This Kyo-Sukashi tsuba features a design of Musashi-no (Musashi plains), Bird and Abumi (riding stirrups). Mumei. Early Edo period (17th century).
Musashi-no lies to the south west of the Kanto district (close to present day Tokyo). Throughout the centuries many poems have been written which describe the view. It is believed that the combination of Musashi-no and Abumi is designed to honour the fallen samurai and their horses that would have littered the Musashi Plains during the many centuries of civil war in Japan.
Unlike most Kyo-Sukashi tsuba which are round this particular example is nade-kaku-gata shaped (square with rounded corners). The deep chisel marks around the nakago-ana could indicate the work of a specific tsuba artist or koshirae fitting shop in or around Kyoto. There is a very similar tsuba on Jim Gilbert’s website (http://home.earthlink.net/~jggilbert/kyoto.htm) that shows the Musashi-no design and the same diagonal chisel marks around the nakago-ana. Perhaps these are both by the same hand? Another similar example can be found on page 68 of Masayuki Sasano’s book ‘Early Japanese Sword Guards: Sukashi Tsuba’.
The Kyo-Sukashi school originated in Kyoto during the Muromachi period and was one of the first schools to utilise open-work carving (where the ground is cut away to leave the design in iron). The school was named after Kyoto, which was the capital of Japan for many years. The earliest Kyo tsuba are sometimes called Heianjo-sukashi, after the original name of Kyoto (Heian Kyo – “Capital of Peace and Tranquility”). It is said that this tradition of sukashi carving was created to satisfy the tastes of the Ashikaga Shogunate in the 13th century.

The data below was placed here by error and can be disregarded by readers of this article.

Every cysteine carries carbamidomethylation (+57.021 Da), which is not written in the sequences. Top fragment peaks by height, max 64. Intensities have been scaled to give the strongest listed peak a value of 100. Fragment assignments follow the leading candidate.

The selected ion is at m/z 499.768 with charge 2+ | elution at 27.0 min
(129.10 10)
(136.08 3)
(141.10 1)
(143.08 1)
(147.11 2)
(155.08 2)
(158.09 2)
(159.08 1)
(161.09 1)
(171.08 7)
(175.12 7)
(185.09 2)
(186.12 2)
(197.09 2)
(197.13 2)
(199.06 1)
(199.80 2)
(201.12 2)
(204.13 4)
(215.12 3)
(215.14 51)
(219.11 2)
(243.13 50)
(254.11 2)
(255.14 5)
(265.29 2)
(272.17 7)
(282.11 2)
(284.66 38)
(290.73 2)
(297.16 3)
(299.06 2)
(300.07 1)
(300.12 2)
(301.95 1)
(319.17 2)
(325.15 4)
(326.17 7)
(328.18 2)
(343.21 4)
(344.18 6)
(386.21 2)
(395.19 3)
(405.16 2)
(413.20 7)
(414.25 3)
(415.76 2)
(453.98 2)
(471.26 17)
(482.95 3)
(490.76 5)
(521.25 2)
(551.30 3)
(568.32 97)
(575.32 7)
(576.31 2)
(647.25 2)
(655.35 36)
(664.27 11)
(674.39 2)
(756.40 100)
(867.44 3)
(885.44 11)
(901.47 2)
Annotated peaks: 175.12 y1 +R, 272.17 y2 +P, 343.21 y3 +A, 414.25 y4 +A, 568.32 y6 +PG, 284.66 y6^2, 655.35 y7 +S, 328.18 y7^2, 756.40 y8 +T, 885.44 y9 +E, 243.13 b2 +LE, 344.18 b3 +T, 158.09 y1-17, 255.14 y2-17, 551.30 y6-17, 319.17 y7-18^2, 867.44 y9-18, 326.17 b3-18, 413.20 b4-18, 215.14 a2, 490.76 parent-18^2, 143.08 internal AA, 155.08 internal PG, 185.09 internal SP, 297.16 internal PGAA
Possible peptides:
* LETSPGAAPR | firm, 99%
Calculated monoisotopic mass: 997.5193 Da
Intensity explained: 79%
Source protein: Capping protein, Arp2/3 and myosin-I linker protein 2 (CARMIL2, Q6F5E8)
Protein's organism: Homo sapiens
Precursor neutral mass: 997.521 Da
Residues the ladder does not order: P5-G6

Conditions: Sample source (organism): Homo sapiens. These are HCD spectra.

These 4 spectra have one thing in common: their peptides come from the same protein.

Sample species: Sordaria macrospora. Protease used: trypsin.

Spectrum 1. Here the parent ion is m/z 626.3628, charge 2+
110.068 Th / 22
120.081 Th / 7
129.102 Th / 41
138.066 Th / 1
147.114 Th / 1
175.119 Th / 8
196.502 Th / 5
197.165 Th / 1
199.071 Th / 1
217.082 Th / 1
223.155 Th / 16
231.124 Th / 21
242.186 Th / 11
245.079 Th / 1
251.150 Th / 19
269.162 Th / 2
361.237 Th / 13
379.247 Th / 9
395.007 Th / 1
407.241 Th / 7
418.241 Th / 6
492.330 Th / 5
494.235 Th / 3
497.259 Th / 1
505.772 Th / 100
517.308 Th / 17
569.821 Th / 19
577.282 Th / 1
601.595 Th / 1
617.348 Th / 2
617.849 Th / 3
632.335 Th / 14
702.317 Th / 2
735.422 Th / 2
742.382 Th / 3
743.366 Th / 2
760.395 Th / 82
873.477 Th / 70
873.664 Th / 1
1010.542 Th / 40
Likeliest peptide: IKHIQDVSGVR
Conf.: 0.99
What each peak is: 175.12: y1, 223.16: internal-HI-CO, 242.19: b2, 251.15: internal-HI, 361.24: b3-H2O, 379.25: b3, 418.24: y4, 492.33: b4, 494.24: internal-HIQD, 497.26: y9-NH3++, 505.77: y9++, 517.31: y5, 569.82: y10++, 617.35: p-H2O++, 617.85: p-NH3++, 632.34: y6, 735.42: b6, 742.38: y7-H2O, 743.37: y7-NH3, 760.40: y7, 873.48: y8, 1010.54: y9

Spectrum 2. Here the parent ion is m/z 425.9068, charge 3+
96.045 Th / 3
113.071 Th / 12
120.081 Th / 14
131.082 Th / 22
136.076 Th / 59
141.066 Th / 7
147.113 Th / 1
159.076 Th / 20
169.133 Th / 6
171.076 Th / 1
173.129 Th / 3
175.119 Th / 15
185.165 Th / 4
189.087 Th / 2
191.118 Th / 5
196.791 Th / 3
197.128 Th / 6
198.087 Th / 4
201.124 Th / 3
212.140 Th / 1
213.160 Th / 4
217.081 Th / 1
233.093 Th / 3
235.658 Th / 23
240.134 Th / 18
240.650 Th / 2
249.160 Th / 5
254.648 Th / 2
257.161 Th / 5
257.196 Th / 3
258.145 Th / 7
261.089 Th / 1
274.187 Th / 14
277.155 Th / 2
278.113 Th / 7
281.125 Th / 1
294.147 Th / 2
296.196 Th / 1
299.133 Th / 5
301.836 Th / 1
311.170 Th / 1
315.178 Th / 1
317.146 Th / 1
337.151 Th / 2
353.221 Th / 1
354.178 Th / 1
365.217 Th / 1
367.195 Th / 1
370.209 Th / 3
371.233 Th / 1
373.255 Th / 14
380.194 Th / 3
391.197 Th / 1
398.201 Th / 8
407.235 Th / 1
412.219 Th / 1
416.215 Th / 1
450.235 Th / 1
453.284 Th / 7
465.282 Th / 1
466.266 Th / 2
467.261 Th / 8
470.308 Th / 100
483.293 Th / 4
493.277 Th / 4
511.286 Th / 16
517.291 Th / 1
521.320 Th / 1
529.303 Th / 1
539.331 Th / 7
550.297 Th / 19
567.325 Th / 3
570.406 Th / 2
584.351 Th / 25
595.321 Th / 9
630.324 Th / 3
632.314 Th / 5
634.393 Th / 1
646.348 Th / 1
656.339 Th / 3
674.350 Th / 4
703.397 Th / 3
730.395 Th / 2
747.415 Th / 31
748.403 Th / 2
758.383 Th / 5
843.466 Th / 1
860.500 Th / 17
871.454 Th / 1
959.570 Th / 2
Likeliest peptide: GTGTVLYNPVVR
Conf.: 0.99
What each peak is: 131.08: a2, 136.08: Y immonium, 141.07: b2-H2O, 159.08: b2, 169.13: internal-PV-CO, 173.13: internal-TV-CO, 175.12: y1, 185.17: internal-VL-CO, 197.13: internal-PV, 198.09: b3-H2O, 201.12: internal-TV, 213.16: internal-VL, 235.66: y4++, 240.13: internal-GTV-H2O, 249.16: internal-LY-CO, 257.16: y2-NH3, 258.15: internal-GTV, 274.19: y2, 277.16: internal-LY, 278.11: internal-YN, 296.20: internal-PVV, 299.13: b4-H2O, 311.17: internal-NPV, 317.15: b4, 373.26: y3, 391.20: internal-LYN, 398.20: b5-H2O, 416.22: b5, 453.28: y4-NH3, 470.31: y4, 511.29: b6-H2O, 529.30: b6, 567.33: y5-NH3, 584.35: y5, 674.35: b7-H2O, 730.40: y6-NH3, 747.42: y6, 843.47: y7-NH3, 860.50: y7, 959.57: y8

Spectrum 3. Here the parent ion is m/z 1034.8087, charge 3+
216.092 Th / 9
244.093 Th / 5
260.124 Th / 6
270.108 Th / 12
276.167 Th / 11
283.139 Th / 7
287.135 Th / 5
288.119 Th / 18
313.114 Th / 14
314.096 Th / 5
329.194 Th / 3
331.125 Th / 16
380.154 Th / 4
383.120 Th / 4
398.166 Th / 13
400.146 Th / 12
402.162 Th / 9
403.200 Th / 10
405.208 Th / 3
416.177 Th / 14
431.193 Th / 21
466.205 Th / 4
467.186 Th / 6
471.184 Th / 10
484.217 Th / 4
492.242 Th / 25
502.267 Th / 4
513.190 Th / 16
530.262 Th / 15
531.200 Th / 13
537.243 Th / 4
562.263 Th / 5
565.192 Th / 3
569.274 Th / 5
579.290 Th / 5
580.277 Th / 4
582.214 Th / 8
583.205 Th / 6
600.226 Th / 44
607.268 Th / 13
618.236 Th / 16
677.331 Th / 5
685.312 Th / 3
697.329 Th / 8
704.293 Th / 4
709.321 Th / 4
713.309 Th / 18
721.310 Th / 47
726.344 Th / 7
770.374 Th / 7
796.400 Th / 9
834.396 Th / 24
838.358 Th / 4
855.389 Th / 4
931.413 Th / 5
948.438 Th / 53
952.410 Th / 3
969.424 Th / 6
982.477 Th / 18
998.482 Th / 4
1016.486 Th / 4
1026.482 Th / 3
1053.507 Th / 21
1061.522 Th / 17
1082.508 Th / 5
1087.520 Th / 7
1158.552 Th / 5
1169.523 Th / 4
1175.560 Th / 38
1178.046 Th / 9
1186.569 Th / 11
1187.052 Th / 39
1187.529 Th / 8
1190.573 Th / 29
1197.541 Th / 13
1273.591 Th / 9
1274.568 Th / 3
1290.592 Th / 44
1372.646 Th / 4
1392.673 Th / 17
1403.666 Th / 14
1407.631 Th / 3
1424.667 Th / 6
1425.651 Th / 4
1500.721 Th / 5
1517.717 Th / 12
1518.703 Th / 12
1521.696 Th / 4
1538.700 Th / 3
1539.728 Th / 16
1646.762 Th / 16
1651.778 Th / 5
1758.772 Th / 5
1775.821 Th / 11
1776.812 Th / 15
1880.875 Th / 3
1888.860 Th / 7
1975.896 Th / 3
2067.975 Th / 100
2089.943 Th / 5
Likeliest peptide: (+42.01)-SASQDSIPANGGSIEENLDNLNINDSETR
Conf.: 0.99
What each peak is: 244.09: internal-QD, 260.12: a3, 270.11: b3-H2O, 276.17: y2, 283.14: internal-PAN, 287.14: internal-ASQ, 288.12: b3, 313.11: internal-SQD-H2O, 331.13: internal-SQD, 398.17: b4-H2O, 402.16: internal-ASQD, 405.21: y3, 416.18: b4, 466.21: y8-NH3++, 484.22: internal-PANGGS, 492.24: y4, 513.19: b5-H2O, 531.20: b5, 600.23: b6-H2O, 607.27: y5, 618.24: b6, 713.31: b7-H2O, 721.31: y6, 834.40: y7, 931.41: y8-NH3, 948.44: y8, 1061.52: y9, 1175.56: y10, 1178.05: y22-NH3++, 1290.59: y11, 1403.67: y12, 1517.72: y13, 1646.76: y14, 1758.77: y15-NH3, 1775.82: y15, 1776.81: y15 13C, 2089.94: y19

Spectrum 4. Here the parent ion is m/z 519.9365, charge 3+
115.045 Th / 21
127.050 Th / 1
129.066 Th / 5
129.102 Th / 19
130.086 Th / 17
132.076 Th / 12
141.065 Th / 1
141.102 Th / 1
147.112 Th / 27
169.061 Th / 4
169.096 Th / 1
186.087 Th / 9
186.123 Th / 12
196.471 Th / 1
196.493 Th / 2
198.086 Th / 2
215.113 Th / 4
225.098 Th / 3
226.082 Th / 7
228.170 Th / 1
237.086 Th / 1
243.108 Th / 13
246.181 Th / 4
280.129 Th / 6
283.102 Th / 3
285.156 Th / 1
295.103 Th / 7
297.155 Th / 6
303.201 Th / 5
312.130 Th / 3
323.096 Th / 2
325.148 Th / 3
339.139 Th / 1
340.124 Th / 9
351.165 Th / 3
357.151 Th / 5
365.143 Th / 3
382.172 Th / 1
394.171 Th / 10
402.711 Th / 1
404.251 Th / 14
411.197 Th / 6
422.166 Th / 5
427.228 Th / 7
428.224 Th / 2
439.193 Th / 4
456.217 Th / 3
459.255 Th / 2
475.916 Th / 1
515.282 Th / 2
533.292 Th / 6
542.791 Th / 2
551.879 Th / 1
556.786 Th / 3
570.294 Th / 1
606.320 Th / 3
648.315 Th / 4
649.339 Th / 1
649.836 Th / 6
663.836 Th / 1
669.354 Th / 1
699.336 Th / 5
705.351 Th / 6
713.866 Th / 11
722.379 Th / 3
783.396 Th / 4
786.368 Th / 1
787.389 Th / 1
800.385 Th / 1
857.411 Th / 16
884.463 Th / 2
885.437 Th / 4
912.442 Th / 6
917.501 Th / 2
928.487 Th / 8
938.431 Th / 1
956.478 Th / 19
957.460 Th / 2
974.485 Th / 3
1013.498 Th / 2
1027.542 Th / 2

Kyo-Sukashi guards are generally thin and round with rounded rims. The iron is uniformly forged and relatively soft. A lot of work went into creating the iron plates for Kyo tsuba to ensure they were suitable for the cutting of fine open-work designs, which was generally in ji sukashi, or positive design style. This is essentially the opposite of earlier Katchushi and Tosho guards which featured designs cut in a negative silhouette.
The relatively long and narrow oval seppa dai surrounding the central opening is a key kantei point for Kyo Sukashi and add to their graceful appearance. The walls of the sukashi are generally straight. Fine surface carving is also sometimes used. The hitsu-ana (holes for kozuka and kogai) are also generally elongated and are harmonised with the overall design.
Length – 6.25 cm
Width – 5.8 cm
Thickness at seppa dai – 0.55 cm
Thickness at rim – 0.55 cm